Thursday, October 28, 2010
I want to thank Shelia in Texas for this. I love Mr. Fertic's explanation: "We were trying to free up more slots for you by allowing you to pay more." That does not wash but I credit him for appreciating the feedback he received.
The solution to creating more slots for competitors is to create more races. The fact that competitors are gaming Ironman events by carpet bombing these races with entry fees hoping one of the races would grant the athlete a slot; (If his explanation is true), is due to the fact that there are not enough races. The solution: Add more races not more fees.
'USA Swimming' sex abuse lawsuit - San Jose Superior Court judge fines USA Swimming $5,250 for non-compliance and they still are not complying!
The national governing body for swimming has six days to reproduce files concerning complaints of sex abuse against coaches it sanctioned, according to a court order in which the Colorado Springs-based organization was fined $5,250 for not originally complying. ..."
Names of witnesses, cities, schools, swim clubs and police departments were struck from the documents, termed by Allard as “entirely nonsensical” and “virtually unreadable.” In six cases, USA Swimming redacted bits of newspaper articles, and in two cases, the submitted identical documents with different redactions within each document. ..."
Also, if you can't qualify for the Ironman World Championships race in Kona because you are not super human, they will allow you two positions in a lottery to get into that championship versus only one position for the unwashed and similarly unqualified masses.
This tells me two things: one they are a bunch of greedy people. Two the WTC must be doing something right to have such an oversupply of athletes to justify making this this offer with a straight face.
From the WTC website:
Wednesday, October 27, 2010
Premise & Inference: Both hot water and 100-degree air temps plus a profoundly long swim were the most likely issues that led to Fran Crippen's death. He most likely drowned after going hyperthermic but may have survived if he had instantaneous access to a lifeguard or flotation device.
Note, Christine Jennings is the living example of what most likely happened since she and four others were rushed to the hospital for hydration and high core-temp treatment. (Also consider that the winner Thomas Lurz was highly critical of the same swimming conditions that Jennings suffered through.)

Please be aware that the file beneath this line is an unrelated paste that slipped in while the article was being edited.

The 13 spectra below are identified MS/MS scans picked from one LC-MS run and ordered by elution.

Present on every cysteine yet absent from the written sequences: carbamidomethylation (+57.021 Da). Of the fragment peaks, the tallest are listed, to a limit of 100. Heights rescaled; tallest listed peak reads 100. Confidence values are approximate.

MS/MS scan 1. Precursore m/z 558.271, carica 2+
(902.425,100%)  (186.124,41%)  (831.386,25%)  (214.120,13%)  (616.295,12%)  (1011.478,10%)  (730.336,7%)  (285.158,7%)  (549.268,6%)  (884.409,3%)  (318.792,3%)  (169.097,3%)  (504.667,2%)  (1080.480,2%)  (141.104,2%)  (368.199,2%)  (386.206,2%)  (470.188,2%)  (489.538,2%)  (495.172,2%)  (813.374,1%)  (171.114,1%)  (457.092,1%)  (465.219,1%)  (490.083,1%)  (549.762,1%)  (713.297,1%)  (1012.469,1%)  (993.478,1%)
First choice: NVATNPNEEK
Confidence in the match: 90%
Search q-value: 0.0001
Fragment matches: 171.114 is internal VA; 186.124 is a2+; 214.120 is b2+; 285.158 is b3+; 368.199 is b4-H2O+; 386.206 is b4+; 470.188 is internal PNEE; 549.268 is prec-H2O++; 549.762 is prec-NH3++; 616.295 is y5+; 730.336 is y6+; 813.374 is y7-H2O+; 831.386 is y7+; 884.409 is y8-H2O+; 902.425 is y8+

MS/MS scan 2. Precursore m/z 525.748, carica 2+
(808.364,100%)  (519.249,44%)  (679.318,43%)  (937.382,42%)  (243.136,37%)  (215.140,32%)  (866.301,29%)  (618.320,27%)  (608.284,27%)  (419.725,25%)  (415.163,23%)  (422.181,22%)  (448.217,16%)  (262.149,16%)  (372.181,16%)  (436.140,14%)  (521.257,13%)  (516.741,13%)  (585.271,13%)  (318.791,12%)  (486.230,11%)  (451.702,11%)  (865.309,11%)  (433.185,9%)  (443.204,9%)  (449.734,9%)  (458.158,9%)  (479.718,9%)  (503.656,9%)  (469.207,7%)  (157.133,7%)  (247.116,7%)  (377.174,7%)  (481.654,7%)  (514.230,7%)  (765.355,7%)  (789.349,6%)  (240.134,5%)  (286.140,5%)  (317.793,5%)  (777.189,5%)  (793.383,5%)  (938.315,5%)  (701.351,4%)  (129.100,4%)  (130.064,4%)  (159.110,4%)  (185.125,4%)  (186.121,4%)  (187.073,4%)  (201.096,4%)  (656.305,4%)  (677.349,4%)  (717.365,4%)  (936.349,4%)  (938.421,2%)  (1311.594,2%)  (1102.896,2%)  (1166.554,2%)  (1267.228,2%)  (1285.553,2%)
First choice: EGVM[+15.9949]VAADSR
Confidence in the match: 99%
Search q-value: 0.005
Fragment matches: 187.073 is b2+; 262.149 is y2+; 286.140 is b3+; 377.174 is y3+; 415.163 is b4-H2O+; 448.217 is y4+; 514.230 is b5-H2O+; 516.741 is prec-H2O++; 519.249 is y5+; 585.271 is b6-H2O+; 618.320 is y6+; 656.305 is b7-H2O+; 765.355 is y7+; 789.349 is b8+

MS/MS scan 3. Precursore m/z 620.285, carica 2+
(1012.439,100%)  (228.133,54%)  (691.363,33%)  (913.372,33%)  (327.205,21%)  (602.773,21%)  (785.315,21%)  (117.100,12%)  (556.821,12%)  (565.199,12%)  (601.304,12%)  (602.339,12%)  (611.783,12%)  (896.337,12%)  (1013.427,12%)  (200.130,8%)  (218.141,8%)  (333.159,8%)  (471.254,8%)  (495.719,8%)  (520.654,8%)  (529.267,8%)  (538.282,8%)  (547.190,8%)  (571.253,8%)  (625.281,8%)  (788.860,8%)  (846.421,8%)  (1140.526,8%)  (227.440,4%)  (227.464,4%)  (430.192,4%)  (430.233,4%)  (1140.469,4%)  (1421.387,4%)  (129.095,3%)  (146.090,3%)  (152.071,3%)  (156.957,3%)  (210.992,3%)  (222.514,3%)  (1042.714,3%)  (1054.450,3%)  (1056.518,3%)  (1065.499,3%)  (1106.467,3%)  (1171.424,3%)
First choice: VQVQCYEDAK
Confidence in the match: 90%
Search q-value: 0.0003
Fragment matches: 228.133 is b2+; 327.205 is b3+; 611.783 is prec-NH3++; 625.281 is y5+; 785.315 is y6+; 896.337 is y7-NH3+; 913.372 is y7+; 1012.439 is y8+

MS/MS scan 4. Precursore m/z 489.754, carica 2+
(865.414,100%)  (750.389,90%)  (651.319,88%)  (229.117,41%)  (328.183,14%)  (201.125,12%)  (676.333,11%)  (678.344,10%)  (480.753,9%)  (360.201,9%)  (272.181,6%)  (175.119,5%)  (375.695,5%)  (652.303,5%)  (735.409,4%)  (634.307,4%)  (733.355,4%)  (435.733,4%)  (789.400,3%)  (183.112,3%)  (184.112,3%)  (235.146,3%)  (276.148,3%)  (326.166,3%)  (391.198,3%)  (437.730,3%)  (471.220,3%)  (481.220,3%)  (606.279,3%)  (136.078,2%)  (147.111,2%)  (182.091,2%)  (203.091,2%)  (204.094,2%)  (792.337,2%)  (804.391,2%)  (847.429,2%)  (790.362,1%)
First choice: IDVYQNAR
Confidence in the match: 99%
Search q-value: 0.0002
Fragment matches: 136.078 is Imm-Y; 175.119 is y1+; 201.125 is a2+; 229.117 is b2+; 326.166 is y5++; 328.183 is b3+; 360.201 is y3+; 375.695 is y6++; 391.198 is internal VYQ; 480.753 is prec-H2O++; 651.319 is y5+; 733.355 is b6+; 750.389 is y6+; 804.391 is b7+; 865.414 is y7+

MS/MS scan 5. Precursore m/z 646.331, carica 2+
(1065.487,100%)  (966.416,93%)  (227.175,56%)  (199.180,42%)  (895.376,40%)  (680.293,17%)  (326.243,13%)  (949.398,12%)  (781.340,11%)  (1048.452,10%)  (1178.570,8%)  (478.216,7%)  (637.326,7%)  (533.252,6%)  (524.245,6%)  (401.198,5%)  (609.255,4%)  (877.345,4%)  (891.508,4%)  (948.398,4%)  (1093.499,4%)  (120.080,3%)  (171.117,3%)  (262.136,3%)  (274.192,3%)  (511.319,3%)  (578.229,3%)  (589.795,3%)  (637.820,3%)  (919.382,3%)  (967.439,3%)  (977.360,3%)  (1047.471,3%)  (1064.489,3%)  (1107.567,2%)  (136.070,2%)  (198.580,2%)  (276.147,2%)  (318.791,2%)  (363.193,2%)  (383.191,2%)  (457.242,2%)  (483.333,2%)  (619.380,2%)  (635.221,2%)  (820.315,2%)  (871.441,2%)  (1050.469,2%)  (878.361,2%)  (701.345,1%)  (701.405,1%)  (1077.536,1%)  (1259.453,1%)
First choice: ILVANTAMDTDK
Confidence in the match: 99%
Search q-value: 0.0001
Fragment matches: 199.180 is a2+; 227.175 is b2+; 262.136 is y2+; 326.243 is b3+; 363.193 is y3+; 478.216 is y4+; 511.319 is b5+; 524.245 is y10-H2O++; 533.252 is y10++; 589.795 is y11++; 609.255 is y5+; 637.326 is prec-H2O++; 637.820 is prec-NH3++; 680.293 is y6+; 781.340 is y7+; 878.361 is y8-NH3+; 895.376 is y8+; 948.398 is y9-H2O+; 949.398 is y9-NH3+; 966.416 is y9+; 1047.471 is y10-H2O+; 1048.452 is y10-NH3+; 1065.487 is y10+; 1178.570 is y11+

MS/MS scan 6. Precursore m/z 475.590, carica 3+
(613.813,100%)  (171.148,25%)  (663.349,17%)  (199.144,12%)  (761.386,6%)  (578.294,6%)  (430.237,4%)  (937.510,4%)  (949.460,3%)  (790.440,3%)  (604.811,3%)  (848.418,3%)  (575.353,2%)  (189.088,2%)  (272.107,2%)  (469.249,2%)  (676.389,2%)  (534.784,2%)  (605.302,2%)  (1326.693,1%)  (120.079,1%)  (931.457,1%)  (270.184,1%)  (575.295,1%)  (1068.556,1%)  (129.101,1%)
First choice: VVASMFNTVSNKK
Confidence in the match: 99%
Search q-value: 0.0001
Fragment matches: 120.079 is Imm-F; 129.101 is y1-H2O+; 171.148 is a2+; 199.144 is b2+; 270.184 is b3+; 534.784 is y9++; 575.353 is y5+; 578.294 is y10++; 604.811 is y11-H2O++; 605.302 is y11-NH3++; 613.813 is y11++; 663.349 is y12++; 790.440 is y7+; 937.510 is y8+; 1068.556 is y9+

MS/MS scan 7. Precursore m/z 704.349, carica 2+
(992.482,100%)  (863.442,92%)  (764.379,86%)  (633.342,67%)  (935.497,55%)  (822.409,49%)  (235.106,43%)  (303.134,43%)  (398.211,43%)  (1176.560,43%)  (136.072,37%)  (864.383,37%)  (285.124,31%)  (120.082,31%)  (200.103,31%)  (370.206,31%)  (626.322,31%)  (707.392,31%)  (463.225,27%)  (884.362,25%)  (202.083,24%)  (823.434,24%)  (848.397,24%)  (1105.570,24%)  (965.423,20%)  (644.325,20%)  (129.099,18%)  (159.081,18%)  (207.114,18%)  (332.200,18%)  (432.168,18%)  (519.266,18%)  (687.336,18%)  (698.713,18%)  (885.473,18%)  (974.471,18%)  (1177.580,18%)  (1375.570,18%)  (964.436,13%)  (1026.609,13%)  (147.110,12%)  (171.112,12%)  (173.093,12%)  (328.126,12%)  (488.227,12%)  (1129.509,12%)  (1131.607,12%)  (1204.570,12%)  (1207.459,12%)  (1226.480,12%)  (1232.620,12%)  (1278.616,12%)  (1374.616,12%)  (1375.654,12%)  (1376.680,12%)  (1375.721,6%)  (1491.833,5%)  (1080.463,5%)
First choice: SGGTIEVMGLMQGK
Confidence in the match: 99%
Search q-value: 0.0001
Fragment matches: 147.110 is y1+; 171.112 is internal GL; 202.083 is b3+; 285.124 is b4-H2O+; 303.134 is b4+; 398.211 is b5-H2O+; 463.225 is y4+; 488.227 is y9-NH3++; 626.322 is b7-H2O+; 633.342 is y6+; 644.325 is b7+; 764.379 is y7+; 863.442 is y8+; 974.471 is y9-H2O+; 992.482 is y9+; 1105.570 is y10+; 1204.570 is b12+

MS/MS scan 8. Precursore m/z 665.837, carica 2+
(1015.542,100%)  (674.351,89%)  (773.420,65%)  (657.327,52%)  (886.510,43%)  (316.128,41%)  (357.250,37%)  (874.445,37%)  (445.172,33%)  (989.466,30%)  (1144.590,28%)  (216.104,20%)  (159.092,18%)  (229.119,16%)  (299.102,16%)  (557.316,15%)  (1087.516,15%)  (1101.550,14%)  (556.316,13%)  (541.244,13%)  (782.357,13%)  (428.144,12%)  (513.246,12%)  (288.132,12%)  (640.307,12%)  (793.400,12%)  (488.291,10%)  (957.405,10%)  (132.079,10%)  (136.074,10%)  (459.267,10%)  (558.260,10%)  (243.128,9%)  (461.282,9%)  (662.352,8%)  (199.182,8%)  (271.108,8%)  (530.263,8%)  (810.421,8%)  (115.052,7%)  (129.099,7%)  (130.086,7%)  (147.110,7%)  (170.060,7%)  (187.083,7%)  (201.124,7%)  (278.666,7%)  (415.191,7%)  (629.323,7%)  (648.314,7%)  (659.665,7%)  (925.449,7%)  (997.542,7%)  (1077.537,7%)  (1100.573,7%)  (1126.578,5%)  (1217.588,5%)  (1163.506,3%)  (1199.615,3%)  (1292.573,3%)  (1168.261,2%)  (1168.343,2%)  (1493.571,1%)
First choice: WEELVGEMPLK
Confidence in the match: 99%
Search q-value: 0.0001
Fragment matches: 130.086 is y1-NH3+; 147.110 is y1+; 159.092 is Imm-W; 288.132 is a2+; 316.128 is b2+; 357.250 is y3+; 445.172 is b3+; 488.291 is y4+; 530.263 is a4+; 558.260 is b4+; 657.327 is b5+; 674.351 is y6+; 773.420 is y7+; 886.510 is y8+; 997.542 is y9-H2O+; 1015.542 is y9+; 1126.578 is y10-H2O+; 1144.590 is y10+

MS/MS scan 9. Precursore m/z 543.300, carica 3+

This obviously infers that hot water and hot air temps are a dangerous mix for an open water event. The body cannot cool itself via evaporative cooling nor can the body hydrate itself fast enough when it is in trouble. (Diana Nyad, is another case in point when she required 4-liters of IV fluid to recover form a 89-degree water swim.) Thus, the potential for overheating, unconsciousness, and even death is a de facto high risk and this must be confronted aggressively.
Conclusion: All races should be held in water that is on the cool side - 65-degree temps or less. That athletes MUST have an instantaneous access to flotation aids (read "flotation aids" as a mandatory wetsuits), so as to assist any athlete in staying above the water if they are fighting unconsciousness and/or exhaustion. Also include GPS timing chips for location assistance and a trained medical staff on site for faster treatment.
Granted, this would eliminate swim races under golden, tropical, suns but since FINA and event organizers are not capable of keeping an eye on all the athletes, it is my belief that stringent solutions like these are more workable than not.
From the Philadelphia Inquirer:
Tuesday, October 26, 2010
I cannot find any heat stroke guidelines for warm water so let's 'crowd source' this and come up with our own.
I figured the Navy would be the place to look for info on heat stroke and warm water deaths but I could not find anything. Consequently it is my belief that we have to use FINA's maximum pool temp as a benchmark but then minus 7-degrees from that temp as an ad hoc, temporary, benchmark.
Here is why: I learned that saltwater is more "insulated" so to speak than fresh water for ocean water will only freeze at 25-degrees Fahrenheit versus the 32-degrees Fahrenheit needed for "normal" water to freeze.